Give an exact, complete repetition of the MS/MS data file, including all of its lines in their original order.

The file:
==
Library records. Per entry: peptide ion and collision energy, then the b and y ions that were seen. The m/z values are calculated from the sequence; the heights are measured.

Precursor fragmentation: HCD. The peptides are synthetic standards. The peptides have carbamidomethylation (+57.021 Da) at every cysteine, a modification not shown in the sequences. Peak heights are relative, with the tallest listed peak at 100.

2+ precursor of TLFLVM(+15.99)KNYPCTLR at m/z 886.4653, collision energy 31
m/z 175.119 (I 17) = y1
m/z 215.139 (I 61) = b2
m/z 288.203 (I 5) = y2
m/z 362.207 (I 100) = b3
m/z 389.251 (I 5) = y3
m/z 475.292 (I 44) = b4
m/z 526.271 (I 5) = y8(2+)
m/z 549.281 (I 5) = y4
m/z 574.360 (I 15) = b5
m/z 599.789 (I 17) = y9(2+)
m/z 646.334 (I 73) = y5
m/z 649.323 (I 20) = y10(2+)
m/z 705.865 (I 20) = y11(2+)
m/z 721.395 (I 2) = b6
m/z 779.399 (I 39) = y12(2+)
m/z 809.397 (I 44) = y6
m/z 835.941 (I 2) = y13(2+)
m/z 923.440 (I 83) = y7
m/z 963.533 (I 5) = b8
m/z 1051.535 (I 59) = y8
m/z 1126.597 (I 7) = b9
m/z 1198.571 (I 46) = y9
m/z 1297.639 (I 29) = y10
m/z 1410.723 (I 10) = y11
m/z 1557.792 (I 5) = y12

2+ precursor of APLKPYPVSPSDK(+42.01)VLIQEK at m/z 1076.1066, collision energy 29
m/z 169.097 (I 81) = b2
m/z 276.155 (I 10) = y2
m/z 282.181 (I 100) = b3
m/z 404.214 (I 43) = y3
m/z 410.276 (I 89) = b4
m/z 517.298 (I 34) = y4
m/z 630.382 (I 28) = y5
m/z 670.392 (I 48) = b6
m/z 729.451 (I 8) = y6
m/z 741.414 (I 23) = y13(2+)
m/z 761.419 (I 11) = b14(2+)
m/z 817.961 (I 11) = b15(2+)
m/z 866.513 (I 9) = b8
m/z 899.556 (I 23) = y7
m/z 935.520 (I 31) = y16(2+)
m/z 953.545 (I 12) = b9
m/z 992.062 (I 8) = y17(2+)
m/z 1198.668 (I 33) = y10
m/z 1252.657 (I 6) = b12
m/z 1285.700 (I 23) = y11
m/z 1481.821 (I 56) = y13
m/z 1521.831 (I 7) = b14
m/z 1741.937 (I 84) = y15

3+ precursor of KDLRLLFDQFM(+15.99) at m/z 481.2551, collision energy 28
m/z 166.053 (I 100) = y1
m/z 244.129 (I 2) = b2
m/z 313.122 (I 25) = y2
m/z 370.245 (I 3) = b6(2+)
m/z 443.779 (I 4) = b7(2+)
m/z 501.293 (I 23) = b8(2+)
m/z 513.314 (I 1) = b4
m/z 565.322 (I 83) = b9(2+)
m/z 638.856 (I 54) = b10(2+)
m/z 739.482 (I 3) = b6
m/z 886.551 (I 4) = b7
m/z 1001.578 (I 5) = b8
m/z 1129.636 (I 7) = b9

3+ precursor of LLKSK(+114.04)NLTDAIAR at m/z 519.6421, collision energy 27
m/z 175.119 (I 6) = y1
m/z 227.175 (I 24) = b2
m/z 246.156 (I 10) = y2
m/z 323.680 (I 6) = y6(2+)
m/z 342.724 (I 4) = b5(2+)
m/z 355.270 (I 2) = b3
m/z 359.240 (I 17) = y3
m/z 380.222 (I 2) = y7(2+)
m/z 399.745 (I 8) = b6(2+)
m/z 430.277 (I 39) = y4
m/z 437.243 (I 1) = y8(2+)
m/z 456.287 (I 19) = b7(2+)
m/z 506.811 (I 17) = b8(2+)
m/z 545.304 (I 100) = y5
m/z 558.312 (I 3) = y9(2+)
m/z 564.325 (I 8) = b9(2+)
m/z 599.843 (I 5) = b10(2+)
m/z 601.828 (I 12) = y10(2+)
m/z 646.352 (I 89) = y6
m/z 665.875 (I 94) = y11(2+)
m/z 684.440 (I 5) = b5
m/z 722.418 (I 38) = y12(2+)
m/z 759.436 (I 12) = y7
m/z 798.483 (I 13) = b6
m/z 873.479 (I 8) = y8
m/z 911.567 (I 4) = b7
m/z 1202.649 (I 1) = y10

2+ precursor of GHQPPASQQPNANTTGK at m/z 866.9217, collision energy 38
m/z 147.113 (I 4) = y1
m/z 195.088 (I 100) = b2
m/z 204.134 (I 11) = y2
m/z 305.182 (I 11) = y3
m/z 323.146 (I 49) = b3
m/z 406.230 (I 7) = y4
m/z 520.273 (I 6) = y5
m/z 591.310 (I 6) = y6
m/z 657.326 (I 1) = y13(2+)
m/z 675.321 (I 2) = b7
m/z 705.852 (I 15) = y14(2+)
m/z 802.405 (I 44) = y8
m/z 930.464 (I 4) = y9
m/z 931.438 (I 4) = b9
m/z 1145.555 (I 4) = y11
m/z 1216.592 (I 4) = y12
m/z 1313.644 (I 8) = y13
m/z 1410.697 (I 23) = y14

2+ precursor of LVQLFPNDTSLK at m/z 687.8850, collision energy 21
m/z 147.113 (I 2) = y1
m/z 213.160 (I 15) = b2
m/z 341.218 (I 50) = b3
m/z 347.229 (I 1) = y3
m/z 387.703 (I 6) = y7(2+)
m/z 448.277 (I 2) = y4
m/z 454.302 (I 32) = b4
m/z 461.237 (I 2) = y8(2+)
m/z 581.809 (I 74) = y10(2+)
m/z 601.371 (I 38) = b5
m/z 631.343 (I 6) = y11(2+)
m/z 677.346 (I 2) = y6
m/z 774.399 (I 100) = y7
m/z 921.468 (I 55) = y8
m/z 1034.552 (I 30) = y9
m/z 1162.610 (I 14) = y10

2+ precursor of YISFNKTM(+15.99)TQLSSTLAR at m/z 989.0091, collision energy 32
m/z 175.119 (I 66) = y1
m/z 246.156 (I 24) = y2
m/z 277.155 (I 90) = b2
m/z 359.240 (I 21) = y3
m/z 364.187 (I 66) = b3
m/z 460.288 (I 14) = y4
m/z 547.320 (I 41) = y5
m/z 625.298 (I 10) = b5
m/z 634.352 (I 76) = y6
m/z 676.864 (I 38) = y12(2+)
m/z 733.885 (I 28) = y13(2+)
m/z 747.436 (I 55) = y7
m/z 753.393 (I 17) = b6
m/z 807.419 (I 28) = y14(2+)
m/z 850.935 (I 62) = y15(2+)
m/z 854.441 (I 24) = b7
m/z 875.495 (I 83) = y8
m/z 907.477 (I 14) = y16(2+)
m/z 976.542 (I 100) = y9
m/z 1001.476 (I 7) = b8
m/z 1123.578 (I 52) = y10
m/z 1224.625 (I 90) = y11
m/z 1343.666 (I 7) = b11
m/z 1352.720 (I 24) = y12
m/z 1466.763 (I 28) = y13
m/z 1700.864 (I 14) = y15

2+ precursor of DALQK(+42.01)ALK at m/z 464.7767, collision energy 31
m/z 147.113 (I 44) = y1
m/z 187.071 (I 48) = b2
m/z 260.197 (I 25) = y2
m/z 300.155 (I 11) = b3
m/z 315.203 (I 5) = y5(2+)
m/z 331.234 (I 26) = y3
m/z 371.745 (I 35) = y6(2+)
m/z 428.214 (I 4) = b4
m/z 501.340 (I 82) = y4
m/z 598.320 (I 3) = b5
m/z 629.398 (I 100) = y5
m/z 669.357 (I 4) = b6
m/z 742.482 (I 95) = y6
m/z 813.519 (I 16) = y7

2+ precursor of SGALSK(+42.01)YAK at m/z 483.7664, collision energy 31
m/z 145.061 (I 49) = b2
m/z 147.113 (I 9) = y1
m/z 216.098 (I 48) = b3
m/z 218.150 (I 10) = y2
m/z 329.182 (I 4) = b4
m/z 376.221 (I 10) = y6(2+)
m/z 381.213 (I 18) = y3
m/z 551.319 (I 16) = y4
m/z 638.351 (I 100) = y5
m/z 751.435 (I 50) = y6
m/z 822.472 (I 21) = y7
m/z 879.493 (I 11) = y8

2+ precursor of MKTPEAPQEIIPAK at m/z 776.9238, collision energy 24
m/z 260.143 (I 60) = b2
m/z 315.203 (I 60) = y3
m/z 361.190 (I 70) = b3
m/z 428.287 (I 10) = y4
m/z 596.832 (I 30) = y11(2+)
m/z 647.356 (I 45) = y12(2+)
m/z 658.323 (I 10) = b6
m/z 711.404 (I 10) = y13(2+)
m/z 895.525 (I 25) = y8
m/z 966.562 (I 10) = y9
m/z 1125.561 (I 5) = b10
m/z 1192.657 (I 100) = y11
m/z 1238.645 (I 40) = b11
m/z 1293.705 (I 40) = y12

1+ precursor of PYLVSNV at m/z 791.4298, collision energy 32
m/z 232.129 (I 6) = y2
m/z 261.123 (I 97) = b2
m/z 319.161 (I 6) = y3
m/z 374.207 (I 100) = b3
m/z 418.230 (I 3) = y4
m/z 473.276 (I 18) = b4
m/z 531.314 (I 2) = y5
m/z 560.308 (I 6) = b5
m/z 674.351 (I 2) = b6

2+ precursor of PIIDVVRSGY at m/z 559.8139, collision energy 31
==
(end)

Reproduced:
Library records. Per entry: peptide ion and collision energy, then the b and y ions that were seen. The m/z values are calculated from the sequence; the heights are measured.

Precursor fragmentation: HCD. The peptides are synthetic standards. The peptides have carbamidomethylation (+57.021 Da) at every cysteine, a modification not shown in the sequences. Peak heights are relative, with the tallest listed peak at 100.

2+ precursor of TLFLVM(+15.99)KNYPCTLR at m/z 886.4653, collision energy 31
m/z 175.119 (I 17) = y1
m/z 215.139 (I 61) = b2
m/z 288.203 (I 5) = y2
m/z 362.207 (I 100) = b3
m/z 389.251 (I 5) = y3
m/z 475.292 (I 44) = b4
m/z 526.271 (I 5) = y8(2+)
m/z 549.281 (I 5) = y4
m/z 574.360 (I 15) = b5
m/z 599.789 (I 17) = y9(2+)
m/z 646.334 (I 73) = y5
m/z 649.323 (I 20) = y10(2+)
m/z 705.865 (I 20) = y11(2+)
m/z 721.395 (I 2) = b6
m/z 779.399 (I 39) = y12(2+)
m/z 809.397 (I 44) = y6
m/z 835.941 (I 2) = y13(2+)
m/z 923.440 (I 83) = y7
m/z 963.533 (I 5) = b8
m/z 1051.535 (I 59) = y8
m/z 1126.597 (I 7) = b9
m/z 1198.571 (I 46) = y9
m/z 1297.639 (I 29) = y10
m/z 1410.723 (I 10) = y11
m/z 1557.792 (I 5) = y12

2+ precursor of APLKPYPVSPSDK(+42.01)VLIQEK at m/z 1076.1066, collision energy 29
m/z 169.097 (I 81) = b2
m/z 276.155 (I 10) = y2
m/z 282.181 (I 100) = b3
m/z 404.214 (I 43) = y3
m/z 410.276 (I 89) = b4
m/z 517.298 (I 34) = y4
m/z 630.382 (I 28) = y5
m/z 670.392 (I 48) = b6
m/z 729.451 (I 8) = y6
m/z 741.414 (I 23) = y13(2+)
m/z 761.419 (I 11) = b14(2+)
m/z 817.961 (I 11) = b15(2+)
m/z 866.513 (I 9) = b8
m/z 899.556 (I 23) = y7
m/z 935.520 (I 31) = y16(2+)
m/z 953.545 (I 12) = b9
m/z 992.062 (I 8) = y17(2+)
m/z 1198.668 (I 33) = y10
m/z 1252.657 (I 6) = b12
m/z 1285.700 (I 23) = y11
m/z 1481.821 (I 56) = y13
m/z 1521.831 (I 7) = b14
m/z 1741.937 (I 84) = y15

3+ precursor of KDLRLLFDQFM(+15.99) at m/z 481.2551, collision energy 28
m/z 166.053 (I 100) = y1
m/z 244.129 (I 2) = b2
m/z 313.122 (I 25) = y2
m/z 370.245 (I 3) = b6(2+)
m/z 443.779 (I 4) = b7(2+)
m/z 501.293 (I 23) = b8(2+)
m/z 513.314 (I 1) = b4
m/z 565.322 (I 83) = b9(2+)
m/z 638.856 (I 54) = b10(2+)
m/z 739.482 (I 3) = b6
m/z 886.551 (I 4) = b7
m/z 1001.578 (I 5) = b8
m/z 1129.636 (I 7) = b9

3+ precursor of LLKSK(+114.04)NLTDAIAR at m/z 519.6421, collision energy 27
m/z 175.119 (I 6) = y1
m/z 227.175 (I 24) = b2
m/z 246.156 (I 10) = y2
m/z 323.680 (I 6) = y6(2+)
m/z 342.724 (I 4) = b5(2+)
m/z 355.270 (I 2) = b3
m/z 359.240 (I 17) = y3
m/z 380.222 (I 2) = y7(2+)
m/z 399.745 (I 8) = b6(2+)
m/z 430.277 (I 39) = y4
m/z 437.243 (I 1) = y8(2+)
m/z 456.287 (I 19) = b7(2+)
m/z 506.811 (I 17) = b8(2+)
m/z 545.304 (I 100) = y5
m/z 558.312 (I 3) = y9(2+)
m/z 564.325 (I 8) = b9(2+)
m/z 599.843 (I 5) = b10(2+)
m/z 601.828 (I 12) = y10(2+)
m/z 646.352 (I 89) = y6
m/z 665.875 (I 94) = y11(2+)
m/z 684.440 (I 5) = b5
m/z 722.418 (I 38) = y12(2+)
m/z 759.436 (I 12) = y7
m/z 798.483 (I 13) = b6
m/z 873.479 (I 8) = y8
m/z 911.567 (I 4) = b7
m/z 1202.649 (I 1) = y10

2+ precursor of GHQPPASQQPNANTTGK at m/z 866.9217, collision energy 38
m/z 147.113 (I 4) = y1
m/z 195.088 (I 100) = b2
m/z 204.134 (I 11) = y2
m/z 305.182 (I 11) = y3
m/z 323.146 (I 49) = b3
m/z 406.230 (I 7) = y4
m/z 520.273 (I 6) = y5
m/z 591.310 (I 6) = y6
m/z 657.326 (I 1) = y13(2+)
m/z 675.321 (I 2) = b7
m/z 705.852 (I 15) = y14(2+)
m/z 802.405 (I 44) = y8
m/z 930.464 (I 4) = y9
m/z 931.438 (I 4) = b9
m/z 1145.555 (I 4) = y11
m/z 1216.592 (I 4) = y12
m/z 1313.644 (I 8) = y13
m/z 1410.697 (I 23) = y14

2+ precursor of LVQLFPNDTSLK at m/z 687.8850, collision energy 21
m/z 147.113 (I 2) = y1
m/z 213.160 (I 15) = b2
m/z 341.218 (I 50) = b3
m/z 347.229 (I 1) = y3
m/z 387.703 (I 6) = y7(2+)
m/z 448.277 (I 2) = y4
m/z 454.302 (I 32) = b4
m/z 461.237 (I 2) = y8(2+)
m/z 581.809 (I 74) = y10(2+)
m/z 601.371 (I 38) = b5
m/z 631.343 (I 6) = y11(2+)
m/z 677.346 (I 2) = y6
m/z 774.399 (I 100) = y7
m/z 921.468 (I 55) = y8
m/z 1034.552 (I 30) = y9
m/z 1162.610 (I 14) = y10

2+ precursor of YISFNKTM(+15.99)TQLSSTLAR at m/z 989.0091, collision energy 32
m/z 175.119 (I 66) = y1
m/z 246.156 (I 24) = y2
m/z 277.155 (I 90) = b2
m/z 359.240 (I 21) = y3
m/z 364.187 (I 66) = b3
m/z 460.288 (I 14) = y4
m/z 547.320 (I 41) = y5
m/z 625.298 (I 10) = b5
m/z 634.352 (I 76) = y6
m/z 676.864 (I 38) = y12(2+)
m/z 733.885 (I 28) = y13(2+)
m/z 747.436 (I 55) = y7
m/z 753.393 (I 17) = b6
m/z 807.419 (I 28) = y14(2+)
m/z 850.935 (I 62) = y15(2+)
m/z 854.441 (I 24) = b7
m/z 875.495 (I 83) = y8
m/z 907.477 (I 14) = y16(2+)
m/z 976.542 (I 100) = y9
m/z 1001.476 (I 7) = b8
m/z 1123.578 (I 52) = y10
m/z 1224.625 (I 90) = y11
m/z 1343.666 (I 7) = b11
m/z 1352.720 (I 24) = y12
m/z 1466.763 (I 28) = y13
m/z 1700.864 (I 14) = y15

2+ precursor of DALQK(+42.01)ALK at m/z 464.7767, collision energy 31
m/z 147.113 (I 44) = y1
m/z 187.071 (I 48) = b2
m/z 260.197 (I 25) = y2
m/z 300.155 (I 11) = b3
m/z 315.203 (I 5) = y5(2+)
m/z 331.234 (I 26) = y3
m/z 371.745 (I 35) = y6(2+)
m/z 428.214 (I 4) = b4
m/z 501.340 (I 82) = y4
m/z 598.320 (I 3) = b5
m/z 629.398 (I 100) = y5
m/z 669.357 (I 4) = b6
m/z 742.482 (I 95) = y6
m/z 813.519 (I 16) = y7

2+ precursor of SGALSK(+42.01)YAK at m/z 483.7664, collision energy 31
m/z 145.061 (I 49) = b2
m/z 147.113 (I 9) = y1
m/z 216.098 (I 48) = b3
m/z 218.150 (I 10) = y2
m/z 329.182 (I 4) = b4
m/z 376.221 (I 10) = y6(2+)
m/z 381.213 (I 18) = y3
m/z 551.319 (I 16) = y4
m/z 638.351 (I 100) = y5
m/z 751.435 (I 50) = y6
m/z 822.472 (I 21) = y7
m/z 879.493 (I 11) = y8

2+ precursor of MKTPEAPQEIIPAK at m/z 776.9238, collision energy 24
m/z 260.143 (I 60) = b2
m/z 315.203 (I 60) = y3
m/z 361.190 (I 70) = b3
m/z 428.287 (I 10) = y4
m/z 596.832 (I 30) = y11(2+)
m/z 647.356 (I 45) = y12(2+)
m/z 658.323 (I 10) = b6
m/z 711.404 (I 10) = y13(2+)
m/z 895.525 (I 25) = y8
m/z 966.562 (I 10) = y9
m/z 1125.561 (I 5) = b10
m/z 1192.657 (I 100) = y11
m/z 1238.645 (I 40) = b11
m/z 1293.705 (I 40) = y12

1+ precursor of PYLVSNV at m/z 791.4298, collision energy 32
m/z 232.129 (I 6) = y2
m/z 261.123 (I 97) = b2
m/z 319.161 (I 6) = y3
m/z 374.207 (I 100) = b3
m/z 418.230 (I 3) = y4
m/z 473.276 (I 18) = b4
m/z 531.314 (I 2) = y5
m/z 560.308 (I 6) = b5
m/z 674.351 (I 2) = b6

2+ precursor of PIIDVVRSGY at m/z 559.8139, collision energy 31